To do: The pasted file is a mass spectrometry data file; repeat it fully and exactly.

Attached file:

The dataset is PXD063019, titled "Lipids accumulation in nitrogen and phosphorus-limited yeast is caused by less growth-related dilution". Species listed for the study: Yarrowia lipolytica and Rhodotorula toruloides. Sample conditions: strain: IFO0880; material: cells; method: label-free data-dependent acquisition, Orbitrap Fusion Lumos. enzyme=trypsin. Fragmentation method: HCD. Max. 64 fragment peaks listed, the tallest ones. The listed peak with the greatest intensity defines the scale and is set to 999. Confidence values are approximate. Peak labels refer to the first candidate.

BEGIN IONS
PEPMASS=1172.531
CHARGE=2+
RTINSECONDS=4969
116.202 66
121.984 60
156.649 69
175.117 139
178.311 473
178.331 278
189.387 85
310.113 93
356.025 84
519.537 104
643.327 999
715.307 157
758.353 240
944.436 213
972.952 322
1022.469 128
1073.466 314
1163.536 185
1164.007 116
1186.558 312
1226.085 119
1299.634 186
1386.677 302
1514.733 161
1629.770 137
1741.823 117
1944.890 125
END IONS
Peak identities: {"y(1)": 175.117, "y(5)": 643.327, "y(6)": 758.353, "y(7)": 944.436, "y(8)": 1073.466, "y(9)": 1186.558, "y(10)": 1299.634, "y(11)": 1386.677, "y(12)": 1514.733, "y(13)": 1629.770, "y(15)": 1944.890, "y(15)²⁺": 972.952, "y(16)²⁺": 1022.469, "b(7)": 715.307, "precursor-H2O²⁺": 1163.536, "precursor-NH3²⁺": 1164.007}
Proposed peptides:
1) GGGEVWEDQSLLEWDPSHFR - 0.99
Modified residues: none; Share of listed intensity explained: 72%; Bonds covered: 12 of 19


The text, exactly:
The dataset is PXD063019, titled "Lipids accumulation in nitrogen and phosphorus-limited yeast is caused by less growth-related dilution". Species listed for the study: Yarrowia lipolytica and Rhodotorula toruloides. Sample conditions: strain: IFO0880; material: cells; method: label-free data-dependent acquisition, Orbitrap Fusion Lumos. enzyme=trypsin. Fragmentation method: HCD. Max. 64 fragment peaks listed, the tallest ones. The listed peak with the greatest intensity defines the scale and is set to 999. Confidence values are approximate. Peak labels refer to the first candidate.

BEGIN IONS
PEPMASS=1172.531
CHARGE=2+
RTINSECONDS=4969
116.202 66
121.984 60
156.649 69
175.117 139
178.311 473
178.331 278
189.387 85
310.113 93
356.025 84
519.537 104
643.327 999
715.307 157
758.353 240
944.436 213
972.952 322
1022.469 128
1073.466 314
1163.536 185
1164.007 116
1186.558 312
1226.085 119
1299.634 186
1386.677 302
1514.733 161
1629.770 137
1741.823 117
1944.890 125
END IONS
Peak identities: {"y(1)": 175.117, "y(5)": 643.327, "y(6)": 758.353, "y(7)": 944.436, "y(8)": 1073.466, "y(9)": 1186.558, "y(10)": 1299.634, "y(11)": 1386.677, "y(12)": 1514.733, "y(13)": 1629.770, "y(15)": 1944.890, "y(15)²⁺": 972.952, "y(16)²⁺": 1022.469, "b(7)": 715.307, "precursor-H2O²⁺": 1163.536, "precursor-NH3²⁺": 1164.007}
Proposed peptides:
1) GGGEVWEDQSLLEWDPSHFR - 0.99
Modified residues: none; Share of listed intensity explained: 72%; Bonds covered: 12 of 19